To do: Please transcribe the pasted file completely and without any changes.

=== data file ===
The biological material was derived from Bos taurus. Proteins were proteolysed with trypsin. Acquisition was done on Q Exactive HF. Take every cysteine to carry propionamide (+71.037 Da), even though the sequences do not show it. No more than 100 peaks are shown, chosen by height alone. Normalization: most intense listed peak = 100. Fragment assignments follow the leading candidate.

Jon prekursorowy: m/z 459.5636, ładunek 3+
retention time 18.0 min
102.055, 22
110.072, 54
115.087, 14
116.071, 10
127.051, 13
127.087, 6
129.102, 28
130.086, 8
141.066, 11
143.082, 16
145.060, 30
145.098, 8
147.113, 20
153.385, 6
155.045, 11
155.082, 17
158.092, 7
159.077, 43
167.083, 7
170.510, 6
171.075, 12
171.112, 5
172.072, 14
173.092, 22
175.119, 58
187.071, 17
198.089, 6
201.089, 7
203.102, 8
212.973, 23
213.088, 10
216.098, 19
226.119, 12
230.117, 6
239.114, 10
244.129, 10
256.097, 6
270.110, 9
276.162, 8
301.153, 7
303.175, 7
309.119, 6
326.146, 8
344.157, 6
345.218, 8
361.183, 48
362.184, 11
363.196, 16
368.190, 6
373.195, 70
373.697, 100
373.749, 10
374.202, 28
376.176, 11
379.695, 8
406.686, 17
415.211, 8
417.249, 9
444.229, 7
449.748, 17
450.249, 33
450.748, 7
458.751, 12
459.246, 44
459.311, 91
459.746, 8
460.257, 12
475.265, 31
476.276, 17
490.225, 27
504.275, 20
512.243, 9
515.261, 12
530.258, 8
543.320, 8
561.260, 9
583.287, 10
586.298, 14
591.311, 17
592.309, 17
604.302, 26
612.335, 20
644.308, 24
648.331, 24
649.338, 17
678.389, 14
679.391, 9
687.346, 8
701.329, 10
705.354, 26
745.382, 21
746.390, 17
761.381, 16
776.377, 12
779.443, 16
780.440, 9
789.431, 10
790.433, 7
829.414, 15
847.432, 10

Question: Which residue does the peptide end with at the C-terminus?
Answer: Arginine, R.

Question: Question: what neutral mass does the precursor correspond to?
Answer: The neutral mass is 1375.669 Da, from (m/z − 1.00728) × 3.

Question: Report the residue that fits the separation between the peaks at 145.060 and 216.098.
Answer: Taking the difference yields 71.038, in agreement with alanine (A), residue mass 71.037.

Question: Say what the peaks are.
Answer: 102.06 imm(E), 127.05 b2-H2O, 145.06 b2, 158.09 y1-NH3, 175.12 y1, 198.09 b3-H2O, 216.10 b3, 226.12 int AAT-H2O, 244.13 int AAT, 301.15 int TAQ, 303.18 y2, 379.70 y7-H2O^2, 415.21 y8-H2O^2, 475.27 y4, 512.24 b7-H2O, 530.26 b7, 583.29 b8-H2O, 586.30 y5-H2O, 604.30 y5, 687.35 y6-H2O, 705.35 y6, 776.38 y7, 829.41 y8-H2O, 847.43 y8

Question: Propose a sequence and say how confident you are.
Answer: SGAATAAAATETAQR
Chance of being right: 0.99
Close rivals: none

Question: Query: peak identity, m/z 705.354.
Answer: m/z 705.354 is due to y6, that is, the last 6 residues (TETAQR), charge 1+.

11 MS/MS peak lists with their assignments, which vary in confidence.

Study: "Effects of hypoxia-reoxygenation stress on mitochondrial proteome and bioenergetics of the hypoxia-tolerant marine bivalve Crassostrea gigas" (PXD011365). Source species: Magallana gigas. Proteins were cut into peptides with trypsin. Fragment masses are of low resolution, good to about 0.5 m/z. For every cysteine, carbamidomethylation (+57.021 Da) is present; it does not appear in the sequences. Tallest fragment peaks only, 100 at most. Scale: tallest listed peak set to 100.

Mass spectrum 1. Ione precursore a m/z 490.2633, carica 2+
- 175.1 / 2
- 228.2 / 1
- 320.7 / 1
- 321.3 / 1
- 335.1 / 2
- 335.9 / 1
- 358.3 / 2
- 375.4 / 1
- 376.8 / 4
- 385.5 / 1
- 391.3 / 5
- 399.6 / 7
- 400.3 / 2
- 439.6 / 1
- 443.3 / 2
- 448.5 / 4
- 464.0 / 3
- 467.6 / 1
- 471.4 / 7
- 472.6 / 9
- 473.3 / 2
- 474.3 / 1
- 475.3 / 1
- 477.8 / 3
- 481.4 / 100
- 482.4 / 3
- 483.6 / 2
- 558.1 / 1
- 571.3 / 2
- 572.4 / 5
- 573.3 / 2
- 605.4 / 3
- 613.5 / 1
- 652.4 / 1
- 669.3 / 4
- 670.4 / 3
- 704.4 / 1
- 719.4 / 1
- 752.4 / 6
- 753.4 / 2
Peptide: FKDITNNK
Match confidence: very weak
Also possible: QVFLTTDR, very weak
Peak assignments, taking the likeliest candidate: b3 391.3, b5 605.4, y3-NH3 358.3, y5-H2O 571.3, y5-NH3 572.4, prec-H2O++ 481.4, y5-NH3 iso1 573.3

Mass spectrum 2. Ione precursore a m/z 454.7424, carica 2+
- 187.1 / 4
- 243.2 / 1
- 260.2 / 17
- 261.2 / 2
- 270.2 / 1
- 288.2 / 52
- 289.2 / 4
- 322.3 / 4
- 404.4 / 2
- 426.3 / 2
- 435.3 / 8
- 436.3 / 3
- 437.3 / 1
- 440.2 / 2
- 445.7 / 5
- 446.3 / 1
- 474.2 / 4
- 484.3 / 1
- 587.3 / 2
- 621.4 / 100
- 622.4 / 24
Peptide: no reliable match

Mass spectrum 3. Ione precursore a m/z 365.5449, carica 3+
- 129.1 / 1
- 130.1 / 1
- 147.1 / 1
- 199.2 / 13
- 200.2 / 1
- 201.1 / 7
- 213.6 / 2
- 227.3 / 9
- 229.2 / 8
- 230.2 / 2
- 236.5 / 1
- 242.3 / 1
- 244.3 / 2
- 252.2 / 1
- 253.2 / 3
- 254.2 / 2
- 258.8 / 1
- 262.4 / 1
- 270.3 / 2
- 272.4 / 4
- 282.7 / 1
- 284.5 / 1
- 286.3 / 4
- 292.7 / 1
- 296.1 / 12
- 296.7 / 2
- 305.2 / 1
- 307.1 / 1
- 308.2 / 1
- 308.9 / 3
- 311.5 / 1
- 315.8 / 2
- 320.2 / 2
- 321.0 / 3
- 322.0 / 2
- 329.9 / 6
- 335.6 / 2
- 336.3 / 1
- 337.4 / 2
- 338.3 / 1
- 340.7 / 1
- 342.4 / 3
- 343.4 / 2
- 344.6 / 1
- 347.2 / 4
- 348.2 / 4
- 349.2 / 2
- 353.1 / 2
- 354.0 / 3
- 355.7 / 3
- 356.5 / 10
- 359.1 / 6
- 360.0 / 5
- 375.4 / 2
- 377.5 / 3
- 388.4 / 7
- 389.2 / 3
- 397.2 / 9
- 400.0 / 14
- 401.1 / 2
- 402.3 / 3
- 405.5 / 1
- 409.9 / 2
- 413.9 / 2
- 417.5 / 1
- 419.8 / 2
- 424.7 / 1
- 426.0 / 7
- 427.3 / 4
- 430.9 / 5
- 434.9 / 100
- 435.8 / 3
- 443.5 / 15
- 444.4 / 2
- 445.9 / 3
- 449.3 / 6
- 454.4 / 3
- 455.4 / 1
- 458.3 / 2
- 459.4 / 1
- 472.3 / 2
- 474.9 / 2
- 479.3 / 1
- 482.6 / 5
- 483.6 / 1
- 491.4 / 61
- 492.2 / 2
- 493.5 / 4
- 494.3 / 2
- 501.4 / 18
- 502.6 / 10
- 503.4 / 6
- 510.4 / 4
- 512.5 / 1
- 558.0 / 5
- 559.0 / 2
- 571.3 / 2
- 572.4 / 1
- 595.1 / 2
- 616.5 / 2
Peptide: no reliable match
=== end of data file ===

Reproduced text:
The biological material was derived from Bos taurus. Proteins were proteolysed with trypsin. Acquisition was done on Q Exactive HF. Take every cysteine to carry propionamide (+71.037 Da), even though the sequences do not show it. No more than 100 peaks are shown, chosen by height alone. Normalization: most intense listed peak = 100. Fragment assignments follow the leading candidate.

Jon prekursorowy: m/z 459.5636, ładunek 3+
retention time 18.0 min
102.055, 22
110.072, 54
115.087, 14
116.071, 10
127.051, 13
127.087, 6
129.102, 28
130.086, 8
141.066, 11
143.082, 16
145.060, 30
145.098, 8
147.113, 20
153.385, 6
155.045, 11
155.082, 17
158.092, 7
159.077, 43
167.083, 7
170.510, 6
171.075, 12
171.112, 5
172.072, 14
173.092, 22
175.119, 58
187.071, 17
198.089, 6
201.089, 7
203.102, 8
212.973, 23
213.088, 10
216.098, 19
226.119, 12
230.117, 6
239.114, 10
244.129, 10
256.097, 6
270.110, 9
276.162, 8
301.153, 7
303.175, 7
309.119, 6
326.146, 8
344.157, 6
345.218, 8
361.183, 48
362.184, 11
363.196, 16
368.190, 6
373.195, 70
373.697, 100
373.749, 10
374.202, 28
376.176, 11
379.695, 8
406.686, 17
415.211, 8
417.249, 9
444.229, 7
449.748, 17
450.249, 33
450.748, 7
458.751, 12
459.246, 44
459.311, 91
459.746, 8
460.257, 12
475.265, 31
476.276, 17
490.225, 27
504.275, 20
512.243, 9
515.261, 12
530.258, 8
543.320, 8
561.260, 9
583.287, 10
586.298, 14
591.311, 17
592.309, 17
604.302, 26
612.335, 20
644.308, 24
648.331, 24
649.338, 17
678.389, 14
679.391, 9
687.346, 8
701.329, 10
705.354, 26
745.382, 21
746.390, 17
761.381, 16
776.377, 12
779.443, 16
780.440, 9
789.431, 10
790.433, 7
829.414, 15
847.432, 10

Question: Which residue does the peptide end with at the C-terminus?
Answer: Arginine, R.

Question: Question: what neutral mass does the precursor correspond to?
Answer: The neutral mass is 1375.669 Da, from (m/z − 1.00728) × 3.

Question: Report the residue that fits the separation between the peaks at 145.060 and 216.098.
Answer: Taking the difference yields 71.038, in agreement with alanine (A), residue mass 71.037.

Question: Say what the peaks are.
Answer: 102.06 imm(E), 127.05 b2-H2O, 145.06 b2, 158.09 y1-NH3, 175.12 y1, 198.09 b3-H2O, 216.10 b3, 226.12 int AAT-H2O, 244.13 int AAT, 301.15 int TAQ, 303.18 y2, 379.70 y7-H2O^2, 415.21 y8-H2O^2, 475.27 y4, 512.24 b7-H2O, 530.26 b7, 583.29 b8-H2O, 586.30 y5-H2O, 604.30 y5, 687.35 y6-H2O, 705.35 y6, 776.38 y7, 829.41 y8-H2O, 847.43 y8

Question: Propose a sequence and say how confident you are.
Answer: SGAATAAAATETAQR
Chance of being right: 0.99
Close rivals: none

Question: Query: peak identity, m/z 705.354.
Answer: m/z 705.354 is due to y6, that is, the last 6 residues (TETAQR), charge 1+.

11 MS/MS peak lists with their assignments, which vary in confidence.

Study: "Effects of hypoxia-reoxygenation stress on mitochondrial proteome and bioenergetics of the hypoxia-tolerant marine bivalve Crassostrea gigas" (PXD011365). Source species: Magallana gigas. Proteins were cut into peptides with trypsin. Fragment masses are of low resolution, good to about 0.5 m/z. For every cysteine, carbamidomethylation (+57.021 Da) is present; it does not appear in the sequences. Tallest fragment peaks only, 100 at most. Scale: tallest listed peak set to 100.

Mass spectrum 1. Ione precursore a m/z 490.2633, carica 2+
- 175.1 / 2
- 228.2 / 1
- 320.7 / 1
- 321.3 / 1
- 335.1 / 2
- 335.9 / 1
- 358.3 / 2
- 375.4 / 1
- 376.8 / 4
- 385.5 / 1
- 391.3 / 5
- 399.6 / 7
- 400.3 / 2
- 439.6 / 1
- 443.3 / 2
- 448.5 / 4
- 464.0 / 3
- 467.6 / 1
- 471.4 / 7
- 472.6 / 9
- 473.3 / 2
- 474.3 / 1
- 475.3 / 1
- 477.8 / 3
- 481.4 / 100
- 482.4 / 3
- 483.6 / 2
- 558.1 / 1
- 571.3 / 2
- 572.4 / 5
- 573.3 / 2
- 605.4 / 3
- 613.5 / 1
- 652.4 / 1
- 669.3 / 4
- 670.4 / 3
- 704.4 / 1
- 719.4 / 1
- 752.4 / 6
- 753.4 / 2
Peptide: FKDITNNK
Match confidence: very weak
Also possible: QVFLTTDR, very weak
Peak assignments, taking the likeliest candidate: b3 391.3, b5 605.4, y3-NH3 358.3, y5-H2O 571.3, y5-NH3 572.4, prec-H2O++ 481.4, y5-NH3 iso1 573.3

Mass spectrum 2. Ione precursore a m/z 454.7424, carica 2+
- 187.1 / 4
- 243.2 / 1
- 260.2 / 17
- 261.2 / 2
- 270.2 / 1
- 288.2 / 52
- 289.2 / 4
- 322.3 / 4
- 404.4 / 2
- 426.3 / 2
- 435.3 / 8
- 436.3 / 3
- 437.3 / 1
- 440.2 / 2
- 445.7 / 5
- 446.3 / 1
- 474.2 / 4
- 484.3 / 1
- 587.3 / 2
- 621.4 / 100
- 622.4 / 24
Peptide: no reliable match

Mass spectrum 3. Ione precursore a m/z 365.5449, carica 3+
- 129.1 / 1
- 130.1 / 1
- 147.1 / 1
- 199.2 / 13
- 200.2 / 1
- 201.1 / 7
- 213.6 / 2
- 227.3 / 9
- 229.2 / 8
- 230.2 / 2
- 236.5 / 1
- 242.3 / 1
- 244.3 / 2
- 252.2 / 1
- 253.2 / 3
- 254.2 / 2
- 258.8 / 1
- 262.4 / 1
- 270.3 / 2
- 272.4 / 4
- 282.7 / 1
- 284.5 / 1
- 286.3 / 4
- 292.7 / 1
- 296.1 / 12
- 296.7 / 2
- 305.2 / 1
- 307.1 / 1
- 308.2 / 1
- 308.9 / 3
- 311.5 / 1
- 315.8 / 2
- 320.2 / 2
- 321.0 / 3
- 322.0 / 2
- 329.9 / 6
- 335.6 / 2
- 336.3 / 1
- 337.4 / 2
- 338.3 / 1
- 340.7 / 1
- 342.4 / 3
- 343.4 / 2
- 344.6 / 1
- 347.2 / 4
- 348.2 / 4
- 349.2 / 2
- 353.1 / 2
- 354.0 / 3
- 355.7 / 3
- 356.5 / 10
- 359.1 / 6
- 360.0 / 5
- 375.4 / 2
- 377.5 / 3
- 388.4 / 7
- 389.2 / 3
- 397.2 / 9
- 400.0 / 14
- 401.1 / 2
- 402.3 / 3
- 405.5 / 1
- 409.9 / 2
- 413.9 / 2
- 417.5 / 1
- 419.8 / 2
- 424.7 / 1
- 426.0 / 7
- 427.3 / 4
- 430.9 / 5
- 434.9 / 100
- 435.8 / 3
- 443.5 / 15
- 444.4 / 2
- 445.9 / 3
- 449.3 / 6
- 454.4 / 3
- 455.4 / 1
- 458.3 / 2
- 459.4 / 1
- 472.3 / 2
- 474.9 / 2
- 479.3 / 1
- 482.6 / 5
- 483.6 / 1
- 491.4 / 61
- 492.2 / 2
- 493.5 / 4
- 494.3 / 2
- 501.4 / 18
- 502.6 / 10
- 503.4 / 6
- 510.4 / 4
- 512.5 / 1
- 558.0 / 5
- 559.0 / 2
- 571.3 / 2
- 572.4 / 1
- 595.1 / 2
- 616.5 / 2
Peptide: no reliable match